No amount of planning can prepare us for sudden, unexpected, and traumatic loss in our communities. It can shake our sense of stability and draw out fears that we have buried deep. This is only a taste of what those closest to those who have died feel. Feelings of helplessness, anger or compassion can be overwhelming. We respond out of these feelings by either moving towards or moving away from the pain.
How, when death has come traumatically, can we help?
Regardless of how close we are to grieving family members, helping begins by managing our own experience. How can we do this?
- Acknowledge how you are feeling: what is driving you to move in or move away from the pain? We do not help without feeling and sometimes need to allow ourselves to sit in the difficult emotions that emerge when there is loss.
- Check meta-emotions. These are the emotions we have about emotions. Does feeling or observing happiness cause you to feel guilty or angry? Does anger make you feel scared? We can have emotions about our own emotions, or the emotions we see in others. Acknowledge those too.
- Be mindful of over-empathy. Does hearing someone else’s story of pain cause you so much pain that you now need them or others to support you? If it does, turn towards your support system instead of the family members who are closest to the loss.
Depending on how close we are to those closest to the loss, we have different practical things we can do. For a start, let’s look at the majority of us who share the community.
BE A GOOD NEIGHBOUR – This applies to all of us who live and work in the community.
- Maintain normalcy and consistency. Sudden loss can make the whole world feel disorganized and out of control. By continuing our normal routines and activities we can help provide stability when it feels like the community has been tipped upside down a little and shaken out.
- Work through your own grief. Loss can bring back our own grief. It can tap into fears we have about our loved ones. It can also cause us to consider our own mortality. Working through our own grief can help us with the next point.
- Check judgement. In our pain and uncertainty we can be watching out our windows and renewing our newsfeeds. This can make us begin to make judgements about how we think others should be in their helping or their grief. Being a good neighbour means allowing privacy and being generous in our attitudes towards others.
PRACTICAL SUPPORT – This applies to those who are friends and neighbours with those who are closest to the loss, or those who want something to do.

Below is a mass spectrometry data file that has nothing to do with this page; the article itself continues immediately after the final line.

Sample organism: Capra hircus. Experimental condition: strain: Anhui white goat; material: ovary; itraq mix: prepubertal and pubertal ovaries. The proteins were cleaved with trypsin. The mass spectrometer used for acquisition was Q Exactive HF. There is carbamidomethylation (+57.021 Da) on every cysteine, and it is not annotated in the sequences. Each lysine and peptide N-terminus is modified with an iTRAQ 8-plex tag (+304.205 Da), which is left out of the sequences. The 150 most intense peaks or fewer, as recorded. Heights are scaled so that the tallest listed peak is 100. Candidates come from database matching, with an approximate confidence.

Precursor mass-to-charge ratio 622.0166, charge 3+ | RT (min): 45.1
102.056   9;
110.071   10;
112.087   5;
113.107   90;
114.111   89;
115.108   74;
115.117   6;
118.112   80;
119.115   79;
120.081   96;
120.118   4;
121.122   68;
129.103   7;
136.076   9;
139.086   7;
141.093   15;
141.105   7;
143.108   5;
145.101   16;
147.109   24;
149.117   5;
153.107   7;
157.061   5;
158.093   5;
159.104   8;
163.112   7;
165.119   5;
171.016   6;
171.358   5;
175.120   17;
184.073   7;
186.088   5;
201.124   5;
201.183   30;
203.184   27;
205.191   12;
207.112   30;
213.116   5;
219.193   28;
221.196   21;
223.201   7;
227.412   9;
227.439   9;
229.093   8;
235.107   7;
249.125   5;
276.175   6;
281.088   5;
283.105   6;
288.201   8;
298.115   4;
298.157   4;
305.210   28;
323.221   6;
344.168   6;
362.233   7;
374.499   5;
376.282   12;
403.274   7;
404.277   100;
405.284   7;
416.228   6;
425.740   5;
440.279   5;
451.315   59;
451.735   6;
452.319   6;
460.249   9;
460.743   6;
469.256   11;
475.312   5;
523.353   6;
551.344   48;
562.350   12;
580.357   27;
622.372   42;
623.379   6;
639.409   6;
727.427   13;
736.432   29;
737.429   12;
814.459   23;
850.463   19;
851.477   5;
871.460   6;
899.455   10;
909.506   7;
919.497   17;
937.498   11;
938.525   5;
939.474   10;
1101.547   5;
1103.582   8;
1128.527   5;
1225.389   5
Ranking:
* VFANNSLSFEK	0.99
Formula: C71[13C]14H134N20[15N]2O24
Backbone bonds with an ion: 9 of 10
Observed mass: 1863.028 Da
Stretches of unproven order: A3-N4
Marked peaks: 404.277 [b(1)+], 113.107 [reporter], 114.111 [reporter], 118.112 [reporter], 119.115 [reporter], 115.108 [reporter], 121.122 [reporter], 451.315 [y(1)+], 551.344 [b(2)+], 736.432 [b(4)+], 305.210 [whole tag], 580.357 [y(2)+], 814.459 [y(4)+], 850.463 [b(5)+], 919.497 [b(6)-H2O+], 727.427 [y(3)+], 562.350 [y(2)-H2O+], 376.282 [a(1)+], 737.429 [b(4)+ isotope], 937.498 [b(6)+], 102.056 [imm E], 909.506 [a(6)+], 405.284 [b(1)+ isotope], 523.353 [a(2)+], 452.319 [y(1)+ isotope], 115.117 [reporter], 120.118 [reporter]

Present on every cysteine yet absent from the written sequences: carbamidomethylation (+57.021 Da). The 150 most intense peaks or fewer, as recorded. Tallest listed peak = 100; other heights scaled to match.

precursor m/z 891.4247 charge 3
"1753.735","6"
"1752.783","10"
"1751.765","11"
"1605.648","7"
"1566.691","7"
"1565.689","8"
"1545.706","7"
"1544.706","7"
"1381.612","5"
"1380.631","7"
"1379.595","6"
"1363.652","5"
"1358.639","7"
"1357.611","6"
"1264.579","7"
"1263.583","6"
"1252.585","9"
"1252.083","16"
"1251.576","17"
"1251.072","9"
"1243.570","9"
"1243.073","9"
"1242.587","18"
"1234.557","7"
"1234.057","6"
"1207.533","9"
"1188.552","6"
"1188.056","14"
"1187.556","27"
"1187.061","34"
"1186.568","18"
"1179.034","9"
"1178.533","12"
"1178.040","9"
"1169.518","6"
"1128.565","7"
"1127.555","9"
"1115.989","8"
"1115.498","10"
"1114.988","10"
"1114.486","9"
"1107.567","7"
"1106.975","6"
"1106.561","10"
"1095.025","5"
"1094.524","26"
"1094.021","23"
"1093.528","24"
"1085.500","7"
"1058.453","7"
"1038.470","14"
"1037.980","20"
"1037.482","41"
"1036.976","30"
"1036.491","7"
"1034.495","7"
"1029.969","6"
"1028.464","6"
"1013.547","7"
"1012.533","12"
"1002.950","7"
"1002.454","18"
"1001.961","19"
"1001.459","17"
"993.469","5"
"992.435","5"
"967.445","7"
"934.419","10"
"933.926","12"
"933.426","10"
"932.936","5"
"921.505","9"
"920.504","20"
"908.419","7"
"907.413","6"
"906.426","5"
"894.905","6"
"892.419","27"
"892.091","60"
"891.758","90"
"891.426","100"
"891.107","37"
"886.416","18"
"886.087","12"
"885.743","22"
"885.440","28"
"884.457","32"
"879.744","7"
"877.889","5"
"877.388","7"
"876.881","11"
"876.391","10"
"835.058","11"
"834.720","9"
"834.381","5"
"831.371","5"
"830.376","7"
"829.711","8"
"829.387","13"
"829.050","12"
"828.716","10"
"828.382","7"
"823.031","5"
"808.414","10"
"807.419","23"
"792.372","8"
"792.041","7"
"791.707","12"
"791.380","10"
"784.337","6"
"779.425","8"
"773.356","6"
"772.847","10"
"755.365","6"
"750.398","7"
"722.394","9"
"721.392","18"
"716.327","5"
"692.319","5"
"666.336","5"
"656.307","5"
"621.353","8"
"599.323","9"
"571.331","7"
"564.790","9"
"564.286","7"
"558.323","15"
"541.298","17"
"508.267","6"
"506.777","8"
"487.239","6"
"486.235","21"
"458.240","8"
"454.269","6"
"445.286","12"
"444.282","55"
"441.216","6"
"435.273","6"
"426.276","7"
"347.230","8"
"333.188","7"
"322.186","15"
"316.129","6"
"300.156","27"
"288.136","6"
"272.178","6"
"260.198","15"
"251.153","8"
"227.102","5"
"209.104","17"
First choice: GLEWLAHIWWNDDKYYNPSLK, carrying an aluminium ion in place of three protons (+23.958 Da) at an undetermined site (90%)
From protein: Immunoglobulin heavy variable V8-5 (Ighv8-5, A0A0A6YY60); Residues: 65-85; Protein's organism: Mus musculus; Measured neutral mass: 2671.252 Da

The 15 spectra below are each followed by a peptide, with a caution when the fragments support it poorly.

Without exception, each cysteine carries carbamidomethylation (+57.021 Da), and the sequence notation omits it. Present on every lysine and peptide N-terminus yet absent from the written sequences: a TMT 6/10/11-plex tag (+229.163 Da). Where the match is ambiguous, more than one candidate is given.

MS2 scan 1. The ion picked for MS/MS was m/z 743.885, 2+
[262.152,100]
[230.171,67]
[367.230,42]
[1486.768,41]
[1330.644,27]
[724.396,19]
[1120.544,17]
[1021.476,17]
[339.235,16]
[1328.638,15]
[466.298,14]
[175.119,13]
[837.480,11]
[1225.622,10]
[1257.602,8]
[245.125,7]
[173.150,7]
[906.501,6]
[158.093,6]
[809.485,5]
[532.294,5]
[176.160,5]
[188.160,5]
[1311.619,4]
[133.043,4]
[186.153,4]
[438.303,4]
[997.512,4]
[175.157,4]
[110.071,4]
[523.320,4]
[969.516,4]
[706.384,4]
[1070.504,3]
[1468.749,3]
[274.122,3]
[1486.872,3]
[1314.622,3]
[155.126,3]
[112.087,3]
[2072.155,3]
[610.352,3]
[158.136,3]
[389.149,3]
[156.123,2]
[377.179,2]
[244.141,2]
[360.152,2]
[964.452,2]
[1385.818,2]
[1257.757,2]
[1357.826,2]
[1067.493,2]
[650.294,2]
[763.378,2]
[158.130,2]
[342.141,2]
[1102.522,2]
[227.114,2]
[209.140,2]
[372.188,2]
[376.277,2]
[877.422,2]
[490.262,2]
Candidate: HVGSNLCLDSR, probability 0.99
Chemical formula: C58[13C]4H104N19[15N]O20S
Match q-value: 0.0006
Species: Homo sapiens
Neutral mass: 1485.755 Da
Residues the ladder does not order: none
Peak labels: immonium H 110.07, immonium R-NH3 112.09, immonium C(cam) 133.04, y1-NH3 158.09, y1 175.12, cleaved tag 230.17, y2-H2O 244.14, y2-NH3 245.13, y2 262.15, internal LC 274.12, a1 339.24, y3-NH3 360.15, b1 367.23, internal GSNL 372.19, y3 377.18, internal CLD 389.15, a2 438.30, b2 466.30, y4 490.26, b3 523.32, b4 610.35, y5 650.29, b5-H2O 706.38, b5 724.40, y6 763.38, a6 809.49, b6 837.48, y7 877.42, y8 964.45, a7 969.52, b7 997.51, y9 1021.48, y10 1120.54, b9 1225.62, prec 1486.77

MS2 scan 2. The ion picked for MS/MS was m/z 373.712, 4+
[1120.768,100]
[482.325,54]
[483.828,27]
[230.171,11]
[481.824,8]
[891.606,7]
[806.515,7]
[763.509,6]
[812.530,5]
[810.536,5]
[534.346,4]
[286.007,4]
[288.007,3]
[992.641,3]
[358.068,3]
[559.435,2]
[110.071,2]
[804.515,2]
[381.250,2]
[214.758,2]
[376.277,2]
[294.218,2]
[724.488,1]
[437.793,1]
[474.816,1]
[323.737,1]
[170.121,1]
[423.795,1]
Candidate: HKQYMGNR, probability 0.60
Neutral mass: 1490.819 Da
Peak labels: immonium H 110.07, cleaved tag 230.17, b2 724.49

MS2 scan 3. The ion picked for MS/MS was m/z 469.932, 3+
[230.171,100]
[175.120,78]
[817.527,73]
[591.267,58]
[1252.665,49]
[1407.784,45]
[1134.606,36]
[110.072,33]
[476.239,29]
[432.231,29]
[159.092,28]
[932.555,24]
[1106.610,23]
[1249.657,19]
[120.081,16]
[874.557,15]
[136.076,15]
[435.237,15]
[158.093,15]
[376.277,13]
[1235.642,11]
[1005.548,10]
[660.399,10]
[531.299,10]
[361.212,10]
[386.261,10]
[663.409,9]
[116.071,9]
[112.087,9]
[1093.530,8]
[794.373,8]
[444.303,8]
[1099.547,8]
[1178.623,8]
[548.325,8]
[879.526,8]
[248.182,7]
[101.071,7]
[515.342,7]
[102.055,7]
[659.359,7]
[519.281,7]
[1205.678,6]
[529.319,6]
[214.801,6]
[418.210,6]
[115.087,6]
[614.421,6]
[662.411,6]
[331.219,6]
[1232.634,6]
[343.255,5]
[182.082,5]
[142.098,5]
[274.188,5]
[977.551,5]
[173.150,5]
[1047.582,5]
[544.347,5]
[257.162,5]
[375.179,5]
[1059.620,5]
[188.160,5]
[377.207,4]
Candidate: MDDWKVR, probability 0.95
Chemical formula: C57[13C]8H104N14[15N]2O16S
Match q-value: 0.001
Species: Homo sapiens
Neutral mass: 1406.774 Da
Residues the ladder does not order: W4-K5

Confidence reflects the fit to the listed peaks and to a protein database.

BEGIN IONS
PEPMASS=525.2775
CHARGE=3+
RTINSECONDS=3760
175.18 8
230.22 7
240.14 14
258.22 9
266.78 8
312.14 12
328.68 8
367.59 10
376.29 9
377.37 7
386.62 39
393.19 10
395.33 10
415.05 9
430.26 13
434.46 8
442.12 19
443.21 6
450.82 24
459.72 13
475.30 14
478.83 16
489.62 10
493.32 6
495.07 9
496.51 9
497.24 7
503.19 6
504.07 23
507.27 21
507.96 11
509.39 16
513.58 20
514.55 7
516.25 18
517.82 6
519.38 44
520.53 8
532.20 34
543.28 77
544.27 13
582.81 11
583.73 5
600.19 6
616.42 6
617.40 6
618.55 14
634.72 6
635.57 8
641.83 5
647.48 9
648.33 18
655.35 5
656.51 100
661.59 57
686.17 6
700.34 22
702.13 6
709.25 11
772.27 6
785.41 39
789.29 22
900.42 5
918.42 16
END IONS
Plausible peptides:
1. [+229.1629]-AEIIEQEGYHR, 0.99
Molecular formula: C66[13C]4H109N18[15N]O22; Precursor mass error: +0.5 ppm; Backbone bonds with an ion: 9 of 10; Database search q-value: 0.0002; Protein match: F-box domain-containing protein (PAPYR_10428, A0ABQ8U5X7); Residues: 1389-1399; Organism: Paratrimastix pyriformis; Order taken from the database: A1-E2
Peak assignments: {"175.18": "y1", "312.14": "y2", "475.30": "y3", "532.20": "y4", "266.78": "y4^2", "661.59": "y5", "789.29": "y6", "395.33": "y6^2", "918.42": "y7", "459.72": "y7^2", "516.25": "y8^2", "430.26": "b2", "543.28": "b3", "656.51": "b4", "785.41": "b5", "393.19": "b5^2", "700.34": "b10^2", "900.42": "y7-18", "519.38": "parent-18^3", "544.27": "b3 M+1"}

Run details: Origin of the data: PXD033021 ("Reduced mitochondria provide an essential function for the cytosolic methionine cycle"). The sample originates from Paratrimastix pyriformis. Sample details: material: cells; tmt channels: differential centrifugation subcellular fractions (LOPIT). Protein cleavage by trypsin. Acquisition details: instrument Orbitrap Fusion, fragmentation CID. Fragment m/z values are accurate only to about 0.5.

- Food. Check if those who are grieving have eaten. Their fridge might become full of food from others, but sometimes it gets left there for any number of reasons. We can ask, “when is the last time you have eaten?” and “how can I help?” Sometimes eating and drinking water can be the last things on someone’s mind. Also, don’t just ask the first week. Ask in 2 weeks, in a month, after several months.
- Finance. How can we help to alleviate the financial burdens people might have when there has been a loss? Find out where they shop for groceries and food, and buy a gift certificate. Ask if they need any bills paid. Are there other financial needs they might have?
- Kids. Being mindful of children and youth is helpful for both the adults who grieve and the children and youth. Both might need space to grieve away from the other. Ask what you can do to help. Pick up kids for soccer? Organize play dates at your place?
- Other. You will likely think of other ways you can help. Can you take out the garbage, mow the lawn, clean the bathrooms?
EMOTIONAL SUPPORT – We provide emotional support when the person grieving most chooses to allow us to see their deepest pain. When writing about Traumatic Grief After Homicide, Holly Aldrich and Diya Kallivayalil wrote: “Develop the capacity to sit in the anguish of another, to fully stay present but not intrusive, to speak but also to be quiet and fully connected.”
- Silence. Silence can be powerful. It can be the acknowledgement of the unspeakable, presence without demand, and support in exhaustion. Drink coffee in silence. Sit on the couch in silence. Walk in silence.
- Let them lead. Grief is a tumultuous journey without a predictable timeline of emotions and events. Sometimes people will want to talk about the person who died. Sometimes they will just want to be distracted and go to a movie. Follow their lead. This means also being prepared for them to change their minds on short notice.
- Confidentiality. Revealing our deepest moments of pain to someone is one of the most vulnerable things we do, and often without choice in grief. It is an honour and not a right to support someone in their grief. We acknowledge this honour by not telling other people what we have seen and heard.
In all our helping, it is wise to remember that grief is deeply personal and is sometimes never resolved. We will not understand the pain of another, and we cannot make it go away. Helping is something we do over months and years, not only in the first days and weeks after a loss.
If you or someone you know is in need of immediate support, contact the Interior Crisis Line 1-888-353-2273
For more information on grief and grieving: